Youth tobacco use

A global perspective for child health care clinicians

Alexander V. Prokhorov, Jonathan P. Winickoff, Jasjit S. Ahluwalia, Deborah Ossip-Klein, Susanne Tanski, Harry A. Lando, Eric T. Moolchan, Myra Muramoto, Jonathan D. Klein, Michael Weitzman, Kentya H. Ford

    Research output: Contribution to journalReview article

    Abstract

    Tobacco dependence, responsible for ∼4 million annual deaths worldwide, is considered to be a "pediatric disease." The smoking epidemic is spreading rapidly in developing countries. Factors contributing to youth smoking in developing countries include cultural traditions, tobacco's easy accessibility and moderate pricing, peer and family influences, and tobacco companies' advertisements and promotional activities. Secondhand tobacco smoke exposure is a substantial problem that causes increased rates of pneumonia, otitis media, asthma, and other short- and long-term pediatric conditions. Parental tobacco use results in children's deprivation of essential needs such as nutrition and education. In this article we review contemporary evidence with respect to the etiology of nicotine dependence among youth, the forms of youth tobacco products worldwide, global youth tobacco-control efforts to date, medical education efforts, and child health care clinicians' special role in youth tobacco-control strategies. In addition, we provide a review of currently available funding opportunities for development and implementation of youth tobacco-control programs.

    Original languageEnglish (US)
    JournalPediatrics
    Volume118
    Issue number3
    DOIs
    StatePublished - Sep 1 2006

    Fingerprint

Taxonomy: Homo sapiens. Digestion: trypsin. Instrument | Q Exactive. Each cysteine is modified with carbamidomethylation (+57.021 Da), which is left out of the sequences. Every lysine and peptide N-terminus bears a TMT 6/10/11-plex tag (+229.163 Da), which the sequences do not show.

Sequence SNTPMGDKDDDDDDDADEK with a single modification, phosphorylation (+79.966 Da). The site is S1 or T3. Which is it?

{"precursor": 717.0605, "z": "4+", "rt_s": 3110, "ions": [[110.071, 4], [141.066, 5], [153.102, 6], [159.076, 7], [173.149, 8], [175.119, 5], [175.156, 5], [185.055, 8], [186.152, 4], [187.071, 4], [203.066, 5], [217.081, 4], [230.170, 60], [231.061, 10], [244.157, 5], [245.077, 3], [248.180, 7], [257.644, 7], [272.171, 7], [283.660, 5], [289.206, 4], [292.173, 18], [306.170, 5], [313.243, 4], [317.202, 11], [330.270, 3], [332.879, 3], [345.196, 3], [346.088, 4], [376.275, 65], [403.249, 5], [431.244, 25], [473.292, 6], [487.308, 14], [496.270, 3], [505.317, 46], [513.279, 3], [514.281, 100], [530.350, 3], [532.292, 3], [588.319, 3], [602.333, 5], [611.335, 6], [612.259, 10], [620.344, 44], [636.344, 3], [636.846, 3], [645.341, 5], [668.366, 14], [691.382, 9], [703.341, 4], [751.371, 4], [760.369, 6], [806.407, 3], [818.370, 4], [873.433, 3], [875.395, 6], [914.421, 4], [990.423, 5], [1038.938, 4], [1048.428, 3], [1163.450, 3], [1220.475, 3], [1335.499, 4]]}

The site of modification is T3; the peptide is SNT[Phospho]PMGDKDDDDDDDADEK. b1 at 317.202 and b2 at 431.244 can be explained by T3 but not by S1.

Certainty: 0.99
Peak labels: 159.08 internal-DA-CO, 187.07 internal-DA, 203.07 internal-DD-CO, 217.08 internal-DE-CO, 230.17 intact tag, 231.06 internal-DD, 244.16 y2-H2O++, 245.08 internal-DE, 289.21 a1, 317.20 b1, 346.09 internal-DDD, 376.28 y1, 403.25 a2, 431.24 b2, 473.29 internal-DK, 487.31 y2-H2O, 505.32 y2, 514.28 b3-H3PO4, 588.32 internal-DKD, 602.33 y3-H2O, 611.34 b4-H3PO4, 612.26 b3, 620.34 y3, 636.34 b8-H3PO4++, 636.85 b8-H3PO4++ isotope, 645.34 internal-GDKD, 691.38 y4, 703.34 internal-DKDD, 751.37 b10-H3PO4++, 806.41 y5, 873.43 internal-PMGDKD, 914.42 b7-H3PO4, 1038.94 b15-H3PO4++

Tobacco Use
    Child Care
    Tobacco
    Delivery of Health Care
    Tobacco Use Disorder
    Developing Countries
    Smoking
    Pediatrics
    Tobacco Smoke Pollution
    Otitis Media
    Medical Education
    Tobacco Products
    Child Health
    Pneumonia
    Asthma
    Education
    Costs and Cost Analysis

    Keywords

    • Smoking
    • Tobacco
    • Youth

    ASJC Scopus subject areas

    • Pediatrics, Perinatology, and Child Health

    Cite this

    Prokhorov, A. V., Winickoff, J. P., Ahluwalia, J. S., Ossip-Klein, D., Tanski, S., Lando, H. A., ... Ford, K. H. (2006). Youth tobacco use: A global perspective for child health care clinicians. Pediatrics, 118(3). https://doi.org/10.1542/peds.2005-0810

    Youth tobacco use : A global perspective for child health care clinicians. / Prokhorov, Alexander V.; Winickoff, Jonathan P.; Ahluwalia, Jasjit S.; Ossip-Klein, Deborah; Tanski, Susanne; Lando, Harry A.; Moolchan, Eric T.; Muramoto, Myra; Klein, Jonathan D.; Weitzman, Michael; Ford, Kentya H.

    In: Pediatrics, Vol. 118, No. 3, 01.09.2006.

    Research output: Contribution to journalReview article

    Prokhorov, AV, Winickoff, JP, Ahluwalia, JS, Ossip-Klein, D, Tanski, S, Lando, HA, Moolchan, ET, Muramoto, M, Klein, JD, Weitzman, M & Ford, KH 2006, 'Youth tobacco use: A global perspective for child health care clinicians', Pediatrics, vol. 118, no. 3. https://doi.org/10.1542/peds.2005-0810
    Prokhorov AV, Winickoff JP, Ahluwalia JS, Ossip-Klein D, Tanski S, Lando HA et al. Youth tobacco use: A global perspective for child health care clinicians. Pediatrics. 2006 Sep 1;118(3). https://doi.org/10.1542/peds.2005-0810
    Prokhorov, Alexander V. ; Winickoff, Jonathan P. ; Ahluwalia, Jasjit S. ; Ossip-Klein, Deborah ; Tanski, Susanne ; Lando, Harry A. ; Moolchan, Eric T. ; Muramoto, Myra ; Klein, Jonathan D. ; Weitzman, Michael ; Ford, Kentya H. / Youth tobacco use : A global perspective for child health care clinicians. In: Pediatrics. 2006 ; Vol. 118, No. 3.
    @article{49217073ef8c4b55af4c4d0327ec57e8,
    title = "Youth tobacco use: A global perspective for child health care clinicians",